Samourai Shampoo

This post is the second part of the series "Building a hair regimen: Washing, moisturizing and prepping you hair for bedtime". Don't forget to read part 1!


If you're a curly/kinky gal, chances are your hair is often dry as the desert. Unlike straight hair, our natural oils have a hard time travelling down the hair shaft, which causes the hair to remain dry, especially towards the ends. So if you're serious about taking care of your hair, an appropriate moisturizing regimen might come in handy. But don't assume that moisturizing will eliminate dryness. It's a characteristic of our hair and it's here to stay! We can only restore and maintain moisture by being consistent with your routine.

I ain't gonna lie to you, there is no set formula or great secret that works for everybody. However, there are some informations that might help you build your own perfect moisturizing regimen.


Moisture = water.

Before starting my natural hair journey, I used to avoid putting water on my hair as much as I could. For me, water was linked to shrinkage, tangles and dryness. Like many black women, I used to apply huge amounts of oils on my scalp and hair in an attempt to keep dryness at bay. So I was surprised at the time to find so many blogs recommending daily use of water and dubbing it "natural hair's best friend". But after thinking about it, I realized it actually makes perfect sense since dryness occurs when water is missing and/or isn't retained properly.

So obviously applying water (or a water-based product) regularly isn't enough since it tends to dry out, leaving our hair back to its previous dry and brittle state. That's why we need to seal/lock in the moisture to prevent the hydration from evaporating too quickly. A sealant can be either an oil, a butter/butter-based product, or both. With that in mind, let's talk about the LOC method.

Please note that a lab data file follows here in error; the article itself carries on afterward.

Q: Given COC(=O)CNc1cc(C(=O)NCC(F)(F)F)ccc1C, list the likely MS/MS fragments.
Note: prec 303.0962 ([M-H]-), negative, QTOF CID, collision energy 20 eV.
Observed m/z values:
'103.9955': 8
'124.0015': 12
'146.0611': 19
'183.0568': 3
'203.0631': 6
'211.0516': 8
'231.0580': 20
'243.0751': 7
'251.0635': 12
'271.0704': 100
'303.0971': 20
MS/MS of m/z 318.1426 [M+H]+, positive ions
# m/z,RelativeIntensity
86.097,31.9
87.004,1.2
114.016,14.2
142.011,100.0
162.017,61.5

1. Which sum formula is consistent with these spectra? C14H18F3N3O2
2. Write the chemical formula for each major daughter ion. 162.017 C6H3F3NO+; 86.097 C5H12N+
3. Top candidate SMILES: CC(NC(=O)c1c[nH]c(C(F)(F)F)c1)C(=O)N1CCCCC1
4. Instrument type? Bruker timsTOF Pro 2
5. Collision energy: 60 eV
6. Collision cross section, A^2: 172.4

What is the LOC method?

L.O.C stands for Liquid, Oil and Cream. It involves layering up your products in that order on your freshly-washed hair to maximise moisture retention. The liquid can be water or any water-based product (leave-in, light moisturizer) and the cream can be a butter, or even a moisturizing styling cream.

This highly popular method allows you to seal in the moisture with 2 "blocking agents": the oil and the cream. Some naturals use the LCO method instead, switching up the order by applying the cream before the oil. Both methods seem to work, and I encourage you to try them out to see if they can help you combat dryness. Keep in mind that the porosity and thickness of your hair can also play a part in how it responds to these moisturizing methods.

In-between washes, you will certainly need to refresh or reapply moisture to your hair on a regular basis. Daily? Twice a day? Every other day? Well, every head is unique, so once again you will have to try to find what's best for you. But no matter the frequency, always follow this simple rule: moisturize and seal. And don't forget to drink plenty of water! We sometimes forget that having a healthy diet plays a major role in the health of our body, i.e. our hair.

One last thing I want to share with you is this uselful post found on Black Girl Long Hair: The 9 most ineffective ways to moisturize your hair. Basically, a "what not to do" list.

Hope this helps!



ONE COMMENT ON THIS POST To “Building a (natural) hair regimen, part 2: Moisturizing”

  • Raymon

    August 9, 2014 at 03:58

    Hey There. That is a very well written article.
    I will be sure to bookmark it and come back to read extra of your useful
    info! Thanks for the post. I will definitely return.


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